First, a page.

Delhi High Court Mediation Rules
Mediation is of two types – court-annexed mediation and privately arranged mediation. Certain types of cases such as family matters and motor vehicle accident cases are, as a matter of default, referred by Courts to mediation first (court-annexed mediation). This reduces the workload of courts and also gives opportunity to parties to arrive at an amicable settlement. The Code of Civil Procedure gives courts the power to explore mediation in all civil cases.
For example, refer to Section 89(1) of the Code of Civil Procedure (CPC):
Settlement of disputes outside the Court: (1) Where it appears to the court that there exist elements of a settlement which may be acceptable to the parties, the court shall formulate the terms of settlement and give them to the parties for their observations and after receiving the observations of the parties, the court may reformulate the terms of a possible settlement and refer the same for:
- a) arbitration;
- b) conciliation;
- c) judicial settlement including settlement through Lok Adalat; or
- d) mediation
In different states, high courts have attached mediation centres which handle these matters.
At the same time, in commercial transactions, parties may also incorporate mediation as one of the dispute resolution mechanisms, whereby they will first try to resolve a dispute by mediation before going to court. They could use the support of institutions such as London Court of International Arbitration or LCIA (arbitration institutions also provide mediation services).
In either situation, the role of a Mediator is very different from that of a judge or an arbitrator – his or her role is to facilitate, but he or she cannot issue a binding order or force parties to arrive at a binding conclusion.
In this article we will explore these issues from the perspective of the Delhi High Court’s Mediation and Conciliation Rules, 2004. These rules get triggered only through the CPC, that is, there must be a civil suit or proceeding initiated before the court. Parties cannot themselves incorporate provisions to refer disputes to court-annexed mediation centres.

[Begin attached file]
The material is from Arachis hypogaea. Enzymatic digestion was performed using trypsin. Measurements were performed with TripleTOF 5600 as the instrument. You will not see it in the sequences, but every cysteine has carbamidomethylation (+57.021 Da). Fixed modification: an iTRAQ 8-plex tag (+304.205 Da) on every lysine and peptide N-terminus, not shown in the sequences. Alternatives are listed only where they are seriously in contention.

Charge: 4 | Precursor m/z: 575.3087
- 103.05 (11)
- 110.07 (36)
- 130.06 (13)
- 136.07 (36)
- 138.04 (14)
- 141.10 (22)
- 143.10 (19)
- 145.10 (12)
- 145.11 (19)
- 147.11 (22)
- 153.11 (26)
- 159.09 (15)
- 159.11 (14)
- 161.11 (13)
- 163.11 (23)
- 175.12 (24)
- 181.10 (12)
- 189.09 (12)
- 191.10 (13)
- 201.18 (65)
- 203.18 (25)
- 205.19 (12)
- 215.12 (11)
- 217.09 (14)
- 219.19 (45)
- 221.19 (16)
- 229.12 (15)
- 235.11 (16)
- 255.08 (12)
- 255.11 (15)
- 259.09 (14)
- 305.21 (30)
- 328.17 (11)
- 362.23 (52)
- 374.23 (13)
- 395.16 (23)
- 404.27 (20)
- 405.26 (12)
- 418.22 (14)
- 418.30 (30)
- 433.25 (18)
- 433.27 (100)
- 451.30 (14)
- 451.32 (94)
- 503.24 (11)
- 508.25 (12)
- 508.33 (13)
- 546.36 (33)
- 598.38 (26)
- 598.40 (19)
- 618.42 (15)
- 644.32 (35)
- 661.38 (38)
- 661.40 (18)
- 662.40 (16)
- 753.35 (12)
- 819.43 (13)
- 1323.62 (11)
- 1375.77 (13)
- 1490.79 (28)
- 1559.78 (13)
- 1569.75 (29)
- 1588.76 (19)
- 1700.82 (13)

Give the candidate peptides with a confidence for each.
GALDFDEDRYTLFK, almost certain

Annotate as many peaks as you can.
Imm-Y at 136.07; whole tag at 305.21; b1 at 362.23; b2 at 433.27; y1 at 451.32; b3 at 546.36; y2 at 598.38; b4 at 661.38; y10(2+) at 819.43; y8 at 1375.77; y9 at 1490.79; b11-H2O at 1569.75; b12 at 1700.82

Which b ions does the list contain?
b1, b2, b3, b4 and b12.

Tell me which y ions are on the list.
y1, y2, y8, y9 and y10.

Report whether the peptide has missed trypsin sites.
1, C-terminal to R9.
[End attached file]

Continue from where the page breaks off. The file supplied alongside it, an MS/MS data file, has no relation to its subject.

Mediation and Conciliation Rules, 2004
The Mediation and Conciliation Rules, 2004 framed by the Delhi High Court were brought into effect on 11.08.2005 under the powers enshrined in Order X and Clause(d) of subsection (2) of Section 89 of Civil Procedure Code, 1908 in order to appoint a Mediator/Conciliator and lay down the process involved in suitable cases.
What kinds of matters / disputes can be referred to mediation / conciliation?
Under the said rules, Rule 1 lays down that any mediation as referred in a suit or proceedings pending before the Delhi High Court, any other subordinate court or Tribunal can be referred to the Delhi High Court Mediation & Conciliation Centre and will be governed by the said rules. This will apply to civil cases (see Section 89 of the CPC above).
At what stage of the legal proceeding can a reference be made to mediation/conciliation? Who makes the reference?
The reference to Delhi High Court Mediation & Conciliation Centre shall be made by the concerned court or tribunal if the suit or proceeding is pending before the concerned court i.e. Delhi High Court or any subordinate court or Tribunal under Rule 1.
How is the Mediator / Conciliator appointed? What kind of freedom do the parties have to appoint a Mediator / Conciliator of their choice?
As per Rule 2, parties can agree on a mediator from the people listed on the panel of the centre, but if they fail to do so, the court shall appoint a mediator or conciliator. The kind of people who can be on the panel are retired judges, legal practitioners and other experts having 15 years’ or more of standing.
People who are insolvent or against whom criminal charges for offences involving moral turpitude are pending, disciplinary proceedings are pending, persons interested in the outcome of the dispute and legal practitioners appearing for the parties are disqualified as per Rule 5.
This Article Does Not Intend To Hurt The Sentiments Of Any Individual Community, Sect, Or Religion Etcetera. This Article Is Based Purely On The Authors Personal Views And Opinions In The Exercise Of The Fundamental Right Guaranteed Under Article 19(1)(A) And Other Related Laws Being Force In India, For The Time Being.